For the first time in my life I have a bit of a belly, though it is fast receding. I wish I could say that it was hard-won, built upon years of Miller High Life, Monday Night Football and an utter disregard for cholesterol. Huge, Olympian, grotesque. But not really. It is instead a product of an excess of fluid drained from IV lines into my veins and leaking into various parts of my body.
This condition is known as capillary leakage. Which sounds harmless enough, like a dripping faucet, but turns out to be one of the potentially dangerous side effects of IL-2, the treatment I am undergoing. Such leakage from the blood into the interstitial fluid – the juices that marinate your cells – can result in dangerously low blood pressure and organ failure. Low blood pressure and a concern for organ failure have been the primary reasons doctors have stopped my treatments in the previous rounds.
Capillary leakage also results in something called edema, an excess accumulation of fluid beneath the skin. I’ve written about it before when I’ve given descriptions of the side effect I like to call Hobbit’s Feet Syndrome. (The scientific establishment has yet to follow suit regarding my medical vocabulary.) Hobbit’s Feet Syndrom is a gross swelling of the feet – worse even than that experienced by pregnant women, my wife has grudgingly acknowledged. My daughter Kate, in what was meant to be a whispered aside to Dena but was spoken with the loud abandon of all five-year-olds, asked why the doctors keep screwing up my feet.
Edema is not restricted to the feet; some people have been known to gain as much as thirty pounds during treatment. Physicians, however, will cut off the supply of fluids during IL-2 if you gain more than five percent of your body weight. I gained about 15 pounds this past go-round, which, being the skinny bastard that I am, pushed the envelope.
Edema, at least that which results from IL-2, is a temporary side effect, though. Patients are given certain drugs to relieve the swelling. At first it seems hopeless, the pills doing nothing and you find yourself unable to wear shoes or climb stairs. You are left only with a constant urge to urinate. Then, like a helium balloon released fluttering into the air, you find yourself shrinking overnight. My hands regained their delicate bony structure first, followed by the shape returning to my feet, anklebones sharp enough to cut beef. The swelling of the belly, which I had not experienced before, took the longest to correct, but the last of the excess fluid is nearly gone now.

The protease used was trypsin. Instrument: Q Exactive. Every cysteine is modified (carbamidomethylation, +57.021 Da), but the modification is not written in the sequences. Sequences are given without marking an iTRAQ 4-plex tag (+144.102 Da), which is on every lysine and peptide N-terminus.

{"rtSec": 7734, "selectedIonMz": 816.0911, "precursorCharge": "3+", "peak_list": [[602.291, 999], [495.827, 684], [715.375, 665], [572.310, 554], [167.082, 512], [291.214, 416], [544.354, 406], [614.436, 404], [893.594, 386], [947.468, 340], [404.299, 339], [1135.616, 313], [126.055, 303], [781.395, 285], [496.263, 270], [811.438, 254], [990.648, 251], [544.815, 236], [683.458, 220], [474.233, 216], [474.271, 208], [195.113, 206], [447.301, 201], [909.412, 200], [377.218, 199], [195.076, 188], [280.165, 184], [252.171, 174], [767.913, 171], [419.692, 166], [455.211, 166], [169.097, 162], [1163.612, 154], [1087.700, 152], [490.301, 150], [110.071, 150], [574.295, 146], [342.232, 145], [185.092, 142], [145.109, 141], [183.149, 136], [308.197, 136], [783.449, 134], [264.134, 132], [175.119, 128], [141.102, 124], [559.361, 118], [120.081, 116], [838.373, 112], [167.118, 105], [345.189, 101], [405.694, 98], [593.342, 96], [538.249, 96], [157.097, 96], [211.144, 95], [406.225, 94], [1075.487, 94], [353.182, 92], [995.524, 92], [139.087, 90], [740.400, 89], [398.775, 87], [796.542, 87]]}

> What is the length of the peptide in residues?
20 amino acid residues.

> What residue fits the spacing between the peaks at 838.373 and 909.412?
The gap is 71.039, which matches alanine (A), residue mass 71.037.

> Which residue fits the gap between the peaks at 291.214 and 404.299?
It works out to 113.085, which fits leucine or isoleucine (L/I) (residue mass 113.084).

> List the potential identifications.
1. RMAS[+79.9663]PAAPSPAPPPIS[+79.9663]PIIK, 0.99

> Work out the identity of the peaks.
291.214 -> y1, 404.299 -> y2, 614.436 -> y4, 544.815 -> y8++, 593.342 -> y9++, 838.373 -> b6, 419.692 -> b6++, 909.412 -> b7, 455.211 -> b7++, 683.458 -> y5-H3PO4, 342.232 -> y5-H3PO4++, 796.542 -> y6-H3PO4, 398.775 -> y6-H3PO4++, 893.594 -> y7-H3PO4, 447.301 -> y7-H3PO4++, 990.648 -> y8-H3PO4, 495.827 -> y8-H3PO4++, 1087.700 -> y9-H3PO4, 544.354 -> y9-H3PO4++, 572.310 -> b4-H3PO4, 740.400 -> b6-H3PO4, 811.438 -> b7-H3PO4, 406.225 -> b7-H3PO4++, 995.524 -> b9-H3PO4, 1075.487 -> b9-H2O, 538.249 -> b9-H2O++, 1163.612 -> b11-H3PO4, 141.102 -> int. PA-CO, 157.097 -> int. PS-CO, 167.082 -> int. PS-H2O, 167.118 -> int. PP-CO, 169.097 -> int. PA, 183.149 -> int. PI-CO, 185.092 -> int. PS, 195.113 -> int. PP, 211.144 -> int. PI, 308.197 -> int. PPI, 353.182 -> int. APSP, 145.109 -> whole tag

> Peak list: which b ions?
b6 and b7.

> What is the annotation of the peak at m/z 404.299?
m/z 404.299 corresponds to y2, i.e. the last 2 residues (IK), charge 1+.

The last of the fluids seem concentrated in my joints, particularly in areas that have been previously injured – my left knee which underwent arthroscopic surgery when I was in college; my left wrist, which I broke a year or two ago; and my left shoulder, which suffered a rotary cuff injury that was never attended to and therefore developed into something called “frozen shoulder,” which sounds coldly painful or deliciously ice-creamy.
One last area of potentially lingering fluid is in my lungs. I have noticed a gurgling sound when I breathe inward. It is particularly noticeable at night, when rest of the house is quiet – a disturbingly rare occurrence in the Battle household. Such quiet puts you in a better position to hear such faint sounds; it is also a time when the mind is at its most paranoiac. When I called my oncologist at Duke to inquire, his nurse urged me to go in to the emergency room and have it checked out. “Let them know that potential renal failure is at issue, and they will move you near the top of the list.” Okay.
And so off we went, to yet another hospital. This one right here in good old Alexandria, where I had my kidney removed in the first place. The wait was short. That whole renal failure thing evidently works. I also bumped into my neighbor Kim, an ER nurse at the hospital, who took good care of me. When she brought in the doctor, he began asking a few questions before Dena jumped him and informed him that I had been undergoing a rare cancer treatment and he should be aware of this before proceeding. He looked at her with unimpressed eyes, asked a few more questions, then left. When he came back he said my lungs were dry and that nothing appeared to be wrong.
Which left me feeling like a hypochondriac. In the stall next to mine, only a few minutes before, I heard a nurse gently chiding one of the elderly women with powerful lungs about making herself throw up. “Did you stick your hand down your throat again, Miss Johnson?”
I should probably note here that a good friend of mine, David Olive, gave me a book as a present titled The Complete Manual of Things That Might Kill You: A Guide to Self-Diagnosis for Hypochondriacs. I don’t think it was a healthy addition to my library. (Still, did you know that if your toes are discolored it is a probable sign of gangrene or that if you walk with a limp that you may have Paget’s Disease?)
And so I walked my gimp walk (Paget’s Disease? Anyone?) into the dusk, embarrassed and bewildered at the same time. The gurgling is real. I still hear it. And even though I am told everything checks out — at 3 a.m., when you can’t sleep and the mind is at its most darkly suggestive state, listening to your own gurgling can be an unnerving experience. I think I shall invent yet another new term for the medical establishment: IL-2 Brain.